For their Duke of Edinburgh Silver Qualifying Journey, Emiliana and her team opt for an alternative mode of backcountry travel – kayaking. Dubbed the Kayak Kapers, this team of twenty-four students (over half of whom had never kayaked) bravely took up their paddles and developed new skills during a multi-day exploration of the Marlborough Sounds.
“By the end of the weekend, we were like a well-oiled machine.” As recipients of the 2022 FMC Training Grant, members of the Wellington Tramping and Mountaineering Club shift from uncertainty to competency during their wilderness first aid weekend training.
Over the April school holidays, six students set off to complete their Silver Duke of Edinburgh Qualifying Adventurous Journey in Tongariro National Park. Demonstrating excellent planning for their tramp, the group successfully navigates all the challenges thrown their way and completes a trip of a lifetime.
"All too often we can apply the ‘she’ll be right’ attitude to exploring the outdoors, but in an emergency, that is of little help." After assessing their outdated first aid skills, the Otago Section of the New Zealand Alpine Club puts their FMC Training Grant to good use – an intensive first aid course where they learn everything from CPR to managing real-life scenarios with hands-on practice.
"Journey – a long and often difficult process of personal change and development." For these four FMC Youth Award Grant recipients, they draw upon their strengths and honestly address their shortcomings to come together as a team to support one another, as well as look after fellow trampers on the Tongariro Crossing Northern Circuit.
Examining their Gold qualifying tramp through the lens of Te Whare Tapa Whā (the four dimensions of wellbeing), Alicia and Sophie reflect on the significant challenges they faced on the Rees-Dart Track and what strategies helped encourage them to continue.
Freezing temperatures bring unexpected challenges to a group of Duke of Edinburgh Silver qualifiers on the Ruahines. But through it all, they embrace the magic of a winter wonderland tramp surrounded by snow and icicles and demonstrate what is to be a good hut steward.
A second attempt and an alternative route pays off for these four Duke of Edinburgh qualifiers. After a flooded track and health problems forces the group to turn back on their first try, they persevere and successfully complete their next tramp with lots of fun and skill building along the way.
After a close call occurs during a club outing, the North Otago Tramping and Mountaineering Club (NOTMC) recognises the need to offer winter skills training for its newer members. With support from a FMC Training Grant, they organise a backcountry training weekend with a well-respected mountaineering and ski touring guide.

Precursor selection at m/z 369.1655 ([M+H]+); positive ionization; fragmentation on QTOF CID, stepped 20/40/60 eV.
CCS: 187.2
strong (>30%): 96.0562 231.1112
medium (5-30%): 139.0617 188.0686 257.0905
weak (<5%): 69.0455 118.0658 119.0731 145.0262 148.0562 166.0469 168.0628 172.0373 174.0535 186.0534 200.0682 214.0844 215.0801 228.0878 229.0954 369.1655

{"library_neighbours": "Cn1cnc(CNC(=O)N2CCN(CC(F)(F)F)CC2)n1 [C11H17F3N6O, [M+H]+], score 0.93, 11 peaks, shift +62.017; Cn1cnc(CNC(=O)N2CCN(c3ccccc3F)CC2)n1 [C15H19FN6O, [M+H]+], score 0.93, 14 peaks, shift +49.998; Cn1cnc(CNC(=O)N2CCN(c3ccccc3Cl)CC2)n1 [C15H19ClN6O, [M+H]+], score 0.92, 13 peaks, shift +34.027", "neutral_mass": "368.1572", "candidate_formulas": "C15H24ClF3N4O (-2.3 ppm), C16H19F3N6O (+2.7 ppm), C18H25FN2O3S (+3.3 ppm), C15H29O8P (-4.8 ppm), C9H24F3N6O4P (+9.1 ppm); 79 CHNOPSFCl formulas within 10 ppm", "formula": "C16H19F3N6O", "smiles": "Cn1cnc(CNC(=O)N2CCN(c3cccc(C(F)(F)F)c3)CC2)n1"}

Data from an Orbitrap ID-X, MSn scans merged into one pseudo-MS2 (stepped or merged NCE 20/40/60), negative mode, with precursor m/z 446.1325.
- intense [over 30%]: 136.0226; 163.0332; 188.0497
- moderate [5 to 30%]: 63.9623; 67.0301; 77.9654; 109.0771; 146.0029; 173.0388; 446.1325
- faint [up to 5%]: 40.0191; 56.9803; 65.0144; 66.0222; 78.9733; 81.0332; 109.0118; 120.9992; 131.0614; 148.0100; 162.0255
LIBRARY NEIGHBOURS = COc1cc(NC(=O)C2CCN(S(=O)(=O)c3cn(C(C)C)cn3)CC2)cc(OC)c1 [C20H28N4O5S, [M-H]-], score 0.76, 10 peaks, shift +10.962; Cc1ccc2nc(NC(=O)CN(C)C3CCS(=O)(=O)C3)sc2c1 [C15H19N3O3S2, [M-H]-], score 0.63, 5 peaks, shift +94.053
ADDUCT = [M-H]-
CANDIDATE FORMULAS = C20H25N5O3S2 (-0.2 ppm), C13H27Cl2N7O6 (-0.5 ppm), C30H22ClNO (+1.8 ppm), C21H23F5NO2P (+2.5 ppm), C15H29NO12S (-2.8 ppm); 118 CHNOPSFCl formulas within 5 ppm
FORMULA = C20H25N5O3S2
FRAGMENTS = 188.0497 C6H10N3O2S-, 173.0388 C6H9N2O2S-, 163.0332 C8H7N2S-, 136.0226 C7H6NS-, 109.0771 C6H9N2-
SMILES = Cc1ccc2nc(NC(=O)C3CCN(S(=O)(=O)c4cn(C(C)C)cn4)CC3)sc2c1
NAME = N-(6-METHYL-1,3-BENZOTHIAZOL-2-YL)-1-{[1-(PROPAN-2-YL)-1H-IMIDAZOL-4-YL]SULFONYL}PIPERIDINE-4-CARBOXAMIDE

With packrafting on the rise, PRANZ recognises their responsibility to establish a culture of safety and training around this popular sport. With support from the FMC Training Grant, they have developed and are now road testing a curriculum for packraft instruction.
Winter tramping and a roughly polled track presents these FMC Youth Award Grant recipients with new challenges, as they complete their Duke of Edinburgh Gold tramp along the Two Thumbs range from Mesopotamia to Tekapo in four days.
As a Youth Award Grant recipient, Harri Pickett embarks on a snowy Kepler Track and faces the tough decision to turn around when conditions become unsafe.
After receiving the tragic news that her partner Lochie is missing, Tara pauses their plans to traverse along the Southern Alps from Cape Farewell to Fiordland to help with his search. When the search is called off, she makes the heavy-hearted decision to continue with the trip. Tara recounts the final leg of her journey as a Simon Bell Memorial Scholarship recipient – a solo trek across the Olivine Ice Plateau towards Red Mountain and down to the ocean at Big Bay.
What’s the hardest part of any tramp? A return to civilization. The Glen Eden Venturers tackle over 80km along the Rees Dart Track and while feeling reluctant to rejoin society, they become inspired to take their knowledge and train young scouts in backcountry skills.
Well known for being one of the muddiest tramps, Brianna Loan learns firsthand the frustration (and fun) of being stuck in the mud with mates. As a recipient of the FMC Youth Award Grant, she and her team share laughs, forge friendships, and together face a crucial safety decision when the weather turns.
As recipients of the FMC Youth Award Grant, eight students from St. Peters College brave the Humpridge Track in rain-soaked conditions and make lasting memories along the way.